According to Groupe Speciale Mobile Association (GSMA), the APAC region had 1.8 billion unique subscribers and close to 3.8 billion unique mobile connections in the first quarter of 2015. GSMA predicts that the APAC region will add around 1.6 billion smartphone connections by 2020, which will be half of the total number of new connections added globally. Syniverse (a global technology and business services provider to the telecom industry) has identified a $6 billion opportunity for brands in the mobile sponsored data domain in Asia. Mobile sponsored data is nothing but relevant content sponsored / created / curated by brands that are pushed to consumer’s smartphones in exchange for free data / call minutes / freebies / coupons etc.
Zeroing down on a few Asian countries allows identification of significant opportunities for brands. In a survey conducted by InMobi towards the end of 2015 in Vietnam, 94% of respondents mentioned that they were planning to spend money through their phones in the next three months. The same survey revealed that an average Vietnamese smartphone user was spending close to 2.4 hours on their smartphones. In a separate piece of research, a high level of affinity towards mobile video advertising was found among smartphone users in Vietnam.
Facebook, as part of its global strategy to tap into the significant growth opportunities in Asia, categorises South-East Asia as a “mobile first” region. All Facebook initiatives in this region have a focus on mobile as the primary platform. Mobile video advertising through FB and the reactivation of Atlas (ad servicing and measurement platform) are the key offerings to brands interested in Asia.
In addition to mobile advertising through sponsored content, social media and apps, the biggest opportunity for brands in Asia lies in m-commerce. Singapore based online fashion retailer Zalora has reported more than 45% of its sales coming completely from its mobile site and mobile app. Visa’s 2015 Regional eCommerce Monitor Survey for Asia Pacific identified a 22% increase in shopping via mobile devices compared to 2014. China, Indonesia and Taiwan were the key countries contributing to this uplift in m-commerce.
Enough of numbers and survey findings. The key question is what does this mean for brands in Asia in particular, and more specifically, what does this mean for Asian brands?
There is no doubt that there is a significant opportunity for brands in the mobile space. I am going to focus more on organic brand building via mobile rather than m-commerce (which can be an in-depth assessment in itself). General media and expert consensus that brands are yet to tap into this opportunity in mobile. Before we become too critical about brands, it is important to understand the challenges that come with this opportunity:
In larger parts of Asia, mobile is still perceived to be an access platform for sharing: The whole argument of mobile being an access platform, which is what brands want, is a bit circuitous. It is about telling someone that this is the “gate to heaven”, which you were looking for, but you may not use it. To be successful in mobile in Asia, it is important to understand what the consumer expects to do when he or she interacts with native advertising / sponsored content etc., rather than what the brand owner wants the consumer to do.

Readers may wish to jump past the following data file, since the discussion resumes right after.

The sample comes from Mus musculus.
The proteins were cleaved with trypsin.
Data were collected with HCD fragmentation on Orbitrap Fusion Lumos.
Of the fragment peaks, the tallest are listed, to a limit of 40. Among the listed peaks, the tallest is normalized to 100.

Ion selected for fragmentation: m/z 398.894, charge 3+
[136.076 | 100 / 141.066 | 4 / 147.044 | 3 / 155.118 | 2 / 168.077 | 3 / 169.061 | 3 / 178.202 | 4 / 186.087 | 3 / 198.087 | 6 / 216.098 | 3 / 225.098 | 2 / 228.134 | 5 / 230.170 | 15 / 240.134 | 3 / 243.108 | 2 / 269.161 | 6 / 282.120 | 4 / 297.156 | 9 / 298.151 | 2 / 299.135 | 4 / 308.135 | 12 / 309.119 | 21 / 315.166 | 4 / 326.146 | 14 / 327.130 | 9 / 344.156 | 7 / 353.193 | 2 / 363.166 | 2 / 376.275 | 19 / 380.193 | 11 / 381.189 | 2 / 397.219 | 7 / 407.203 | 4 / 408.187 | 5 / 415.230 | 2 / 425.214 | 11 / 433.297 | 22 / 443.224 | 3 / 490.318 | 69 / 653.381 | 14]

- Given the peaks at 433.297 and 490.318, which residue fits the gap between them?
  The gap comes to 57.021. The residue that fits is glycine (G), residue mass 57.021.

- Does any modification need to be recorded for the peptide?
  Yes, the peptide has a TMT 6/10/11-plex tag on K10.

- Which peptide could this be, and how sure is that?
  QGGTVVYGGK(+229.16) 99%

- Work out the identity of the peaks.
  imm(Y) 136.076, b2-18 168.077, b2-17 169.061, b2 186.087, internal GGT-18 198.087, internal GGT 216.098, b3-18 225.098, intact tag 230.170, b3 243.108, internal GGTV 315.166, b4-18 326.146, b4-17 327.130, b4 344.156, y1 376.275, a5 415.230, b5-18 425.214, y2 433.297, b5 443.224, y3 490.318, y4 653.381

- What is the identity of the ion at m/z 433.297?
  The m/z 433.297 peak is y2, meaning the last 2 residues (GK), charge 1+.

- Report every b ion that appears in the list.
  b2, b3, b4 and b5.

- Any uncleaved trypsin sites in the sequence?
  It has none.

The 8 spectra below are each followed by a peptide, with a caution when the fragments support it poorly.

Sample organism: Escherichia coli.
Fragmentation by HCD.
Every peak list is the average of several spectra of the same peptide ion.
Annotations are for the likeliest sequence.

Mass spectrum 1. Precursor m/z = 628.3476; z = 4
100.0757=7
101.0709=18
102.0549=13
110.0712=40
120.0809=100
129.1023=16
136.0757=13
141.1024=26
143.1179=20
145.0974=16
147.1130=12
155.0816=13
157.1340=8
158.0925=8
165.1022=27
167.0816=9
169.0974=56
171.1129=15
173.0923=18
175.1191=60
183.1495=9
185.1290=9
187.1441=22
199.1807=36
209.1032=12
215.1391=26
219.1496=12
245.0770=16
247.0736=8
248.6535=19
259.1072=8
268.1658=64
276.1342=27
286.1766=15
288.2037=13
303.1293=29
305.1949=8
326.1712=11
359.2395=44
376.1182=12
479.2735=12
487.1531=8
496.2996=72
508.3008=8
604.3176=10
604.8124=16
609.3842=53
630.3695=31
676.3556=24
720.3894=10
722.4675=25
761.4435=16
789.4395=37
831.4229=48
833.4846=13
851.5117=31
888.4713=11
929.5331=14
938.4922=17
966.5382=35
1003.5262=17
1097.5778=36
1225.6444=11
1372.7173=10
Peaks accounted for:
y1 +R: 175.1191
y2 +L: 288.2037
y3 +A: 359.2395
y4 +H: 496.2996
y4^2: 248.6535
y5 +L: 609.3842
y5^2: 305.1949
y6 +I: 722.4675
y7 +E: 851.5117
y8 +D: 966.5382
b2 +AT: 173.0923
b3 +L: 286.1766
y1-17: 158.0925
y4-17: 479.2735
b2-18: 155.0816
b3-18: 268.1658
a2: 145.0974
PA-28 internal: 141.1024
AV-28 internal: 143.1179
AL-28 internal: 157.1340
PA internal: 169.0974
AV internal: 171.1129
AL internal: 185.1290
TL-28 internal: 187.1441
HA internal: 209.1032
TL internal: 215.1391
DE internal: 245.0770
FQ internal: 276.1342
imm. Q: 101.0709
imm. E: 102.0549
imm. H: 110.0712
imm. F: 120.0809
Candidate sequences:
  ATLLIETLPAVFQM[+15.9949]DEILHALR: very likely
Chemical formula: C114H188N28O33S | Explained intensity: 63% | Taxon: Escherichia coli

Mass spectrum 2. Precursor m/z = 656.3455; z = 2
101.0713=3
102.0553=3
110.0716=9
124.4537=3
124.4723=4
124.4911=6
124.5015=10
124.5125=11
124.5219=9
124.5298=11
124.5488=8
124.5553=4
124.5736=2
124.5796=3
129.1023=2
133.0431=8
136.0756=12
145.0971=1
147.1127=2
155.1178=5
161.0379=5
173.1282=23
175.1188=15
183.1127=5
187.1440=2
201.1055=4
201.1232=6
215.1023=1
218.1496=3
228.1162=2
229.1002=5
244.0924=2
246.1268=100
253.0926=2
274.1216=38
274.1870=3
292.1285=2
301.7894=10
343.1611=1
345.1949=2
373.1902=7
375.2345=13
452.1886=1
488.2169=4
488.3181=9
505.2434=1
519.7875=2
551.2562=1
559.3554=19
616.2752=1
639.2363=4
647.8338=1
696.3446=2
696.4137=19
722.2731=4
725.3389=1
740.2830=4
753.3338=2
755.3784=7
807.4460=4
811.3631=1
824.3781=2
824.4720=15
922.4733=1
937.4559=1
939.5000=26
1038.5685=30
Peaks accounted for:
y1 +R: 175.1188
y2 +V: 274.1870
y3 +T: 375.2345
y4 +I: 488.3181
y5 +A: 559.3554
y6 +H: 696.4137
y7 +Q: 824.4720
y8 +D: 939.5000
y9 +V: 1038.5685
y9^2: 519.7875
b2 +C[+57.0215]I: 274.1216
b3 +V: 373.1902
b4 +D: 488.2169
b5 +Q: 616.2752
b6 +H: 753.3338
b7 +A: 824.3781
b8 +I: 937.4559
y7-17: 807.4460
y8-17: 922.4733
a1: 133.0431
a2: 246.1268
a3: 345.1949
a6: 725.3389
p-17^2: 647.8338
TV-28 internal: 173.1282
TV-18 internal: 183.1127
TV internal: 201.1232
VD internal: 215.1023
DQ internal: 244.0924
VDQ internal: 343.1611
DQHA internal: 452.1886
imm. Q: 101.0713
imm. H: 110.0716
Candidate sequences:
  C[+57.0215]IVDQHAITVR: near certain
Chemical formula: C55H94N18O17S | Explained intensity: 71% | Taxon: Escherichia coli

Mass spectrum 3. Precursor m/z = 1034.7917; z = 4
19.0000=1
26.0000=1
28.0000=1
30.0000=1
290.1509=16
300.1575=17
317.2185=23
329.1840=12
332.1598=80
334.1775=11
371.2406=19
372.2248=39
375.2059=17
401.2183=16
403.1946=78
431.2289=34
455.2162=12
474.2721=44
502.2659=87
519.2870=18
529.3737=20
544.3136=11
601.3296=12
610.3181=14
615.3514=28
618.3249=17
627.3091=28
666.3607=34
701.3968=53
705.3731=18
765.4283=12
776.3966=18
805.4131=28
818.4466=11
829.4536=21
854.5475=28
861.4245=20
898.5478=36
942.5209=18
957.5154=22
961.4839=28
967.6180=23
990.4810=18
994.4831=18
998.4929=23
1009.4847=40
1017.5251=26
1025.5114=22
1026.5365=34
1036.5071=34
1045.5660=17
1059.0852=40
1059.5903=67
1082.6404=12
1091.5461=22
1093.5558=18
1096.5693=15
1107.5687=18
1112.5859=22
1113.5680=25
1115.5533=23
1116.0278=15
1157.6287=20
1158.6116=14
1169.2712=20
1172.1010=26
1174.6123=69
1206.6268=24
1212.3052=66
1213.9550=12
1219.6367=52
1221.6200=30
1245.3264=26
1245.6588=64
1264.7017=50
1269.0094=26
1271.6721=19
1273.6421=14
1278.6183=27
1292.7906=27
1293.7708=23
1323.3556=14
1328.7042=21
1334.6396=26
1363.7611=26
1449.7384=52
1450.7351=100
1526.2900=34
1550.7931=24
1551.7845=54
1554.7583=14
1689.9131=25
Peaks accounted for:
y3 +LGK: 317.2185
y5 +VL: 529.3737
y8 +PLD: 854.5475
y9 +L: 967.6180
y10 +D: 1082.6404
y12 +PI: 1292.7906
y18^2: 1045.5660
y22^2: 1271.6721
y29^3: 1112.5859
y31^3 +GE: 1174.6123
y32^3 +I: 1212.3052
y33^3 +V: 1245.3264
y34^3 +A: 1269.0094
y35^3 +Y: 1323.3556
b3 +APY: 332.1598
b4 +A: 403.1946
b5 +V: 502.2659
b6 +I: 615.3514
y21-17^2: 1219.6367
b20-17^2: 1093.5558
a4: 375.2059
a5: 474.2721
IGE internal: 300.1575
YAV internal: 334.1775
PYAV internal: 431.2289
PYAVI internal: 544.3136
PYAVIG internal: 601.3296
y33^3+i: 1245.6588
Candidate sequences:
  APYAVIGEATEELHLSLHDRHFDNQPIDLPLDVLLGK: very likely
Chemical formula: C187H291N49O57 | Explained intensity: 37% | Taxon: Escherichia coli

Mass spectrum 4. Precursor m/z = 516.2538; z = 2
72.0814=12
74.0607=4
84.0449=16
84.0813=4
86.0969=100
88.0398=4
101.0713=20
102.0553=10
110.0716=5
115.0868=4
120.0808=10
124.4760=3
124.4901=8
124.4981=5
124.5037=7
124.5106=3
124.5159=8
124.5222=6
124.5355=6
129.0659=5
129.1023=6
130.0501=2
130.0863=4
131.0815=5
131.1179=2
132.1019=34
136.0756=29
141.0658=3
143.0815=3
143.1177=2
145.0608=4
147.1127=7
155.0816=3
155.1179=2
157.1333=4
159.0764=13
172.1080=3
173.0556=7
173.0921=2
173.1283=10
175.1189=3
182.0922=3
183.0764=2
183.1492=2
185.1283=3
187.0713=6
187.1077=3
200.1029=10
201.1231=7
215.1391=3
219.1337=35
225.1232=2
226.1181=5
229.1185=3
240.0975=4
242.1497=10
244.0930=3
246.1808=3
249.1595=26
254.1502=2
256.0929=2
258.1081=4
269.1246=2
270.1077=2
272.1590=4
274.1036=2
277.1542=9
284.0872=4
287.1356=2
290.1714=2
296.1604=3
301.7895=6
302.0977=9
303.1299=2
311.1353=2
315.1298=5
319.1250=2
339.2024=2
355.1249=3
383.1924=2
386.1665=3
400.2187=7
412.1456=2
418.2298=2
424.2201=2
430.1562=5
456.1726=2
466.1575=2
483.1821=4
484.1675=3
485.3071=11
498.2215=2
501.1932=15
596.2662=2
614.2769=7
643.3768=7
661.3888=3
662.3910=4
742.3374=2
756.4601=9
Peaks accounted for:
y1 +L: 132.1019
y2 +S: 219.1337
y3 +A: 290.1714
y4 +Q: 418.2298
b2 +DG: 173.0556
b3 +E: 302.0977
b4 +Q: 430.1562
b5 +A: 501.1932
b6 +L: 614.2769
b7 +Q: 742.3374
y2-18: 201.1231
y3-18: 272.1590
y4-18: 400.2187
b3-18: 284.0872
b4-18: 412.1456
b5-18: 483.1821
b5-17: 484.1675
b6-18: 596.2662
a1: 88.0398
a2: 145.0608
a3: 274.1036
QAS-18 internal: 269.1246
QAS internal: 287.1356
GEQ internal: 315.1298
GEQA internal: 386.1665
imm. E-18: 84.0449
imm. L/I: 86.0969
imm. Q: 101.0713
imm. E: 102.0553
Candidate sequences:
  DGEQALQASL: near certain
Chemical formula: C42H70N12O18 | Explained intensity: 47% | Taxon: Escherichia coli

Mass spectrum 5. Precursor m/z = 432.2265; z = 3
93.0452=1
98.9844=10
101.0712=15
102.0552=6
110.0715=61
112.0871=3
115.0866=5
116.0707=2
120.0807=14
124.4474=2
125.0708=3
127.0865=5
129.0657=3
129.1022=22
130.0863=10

This relates to understanding historical mobile habits, their transition and evolution in a smartphone-driven world and whether there are new attitudes or habits that have formed. Success in mobile advertising depends on understanding these factors. For example, Vietnam seems to be emerging as a key opportunity area for mobile advertising and m-commerce, but Vietnamese consumers still prefer functional advertising (so not much opportunity for storytelling) and SMS marketing still dominates (wait a few years before you can roll out an engaging video selling the latest sports car).
The challenge with habits in the mobile space, which are almost all the time driven by popularity, also has the ability to impact mobile business models. This interesting piece from Techcrunch highlights the emergence of “shadow marketplaces” in Southeast Asia:
The main thing that interested me is the impact of these “shadow marketplaces” on the brand owner who has invested in mobile advertising in Thailand — Browse brand’s mobile shop on Instagram → Inquire about brand’s products on Line (Thailand’s most popular chat app) → get feedback / recommendations from your social circle → Get payment details from brand owner on Line → Purchase product → Track shipping details. This example highlights the challenge for a brand owner to manage the whole brand engagement to purchase process in a mobile ecosystem.
A very insightful piece of research conducted by Opera Mediaworks in mid-2015 revealed that in Asia, more than 90% of mobile impressions are driven by websites. In the United States, in comparison, more than 91% of mobile impressions are driven by apps. So for a brand owner interested in mobile advertising in Asia, apps do not stand out as an appealing channel. It is all about mobile-optimised webpages and selling social platforms.
In a 2014 survey conducted by Euromonitor in Indonesia, the following were the most frequent activities on mobile among smartphone owners in Indonesia:
Incidence of shopping related activity is high, but shopping related activity also includes reading or writing product reviews.
According to a recent survey conducted by Deloitte India, the Indian smartphone consumer is addicted to his or her device, but still has massive apprehensions about mobile payment systems and privacy. So, what are the implications? In India, brands still cannot create a complete end-to-end experiences on mobile (engagement to purchase).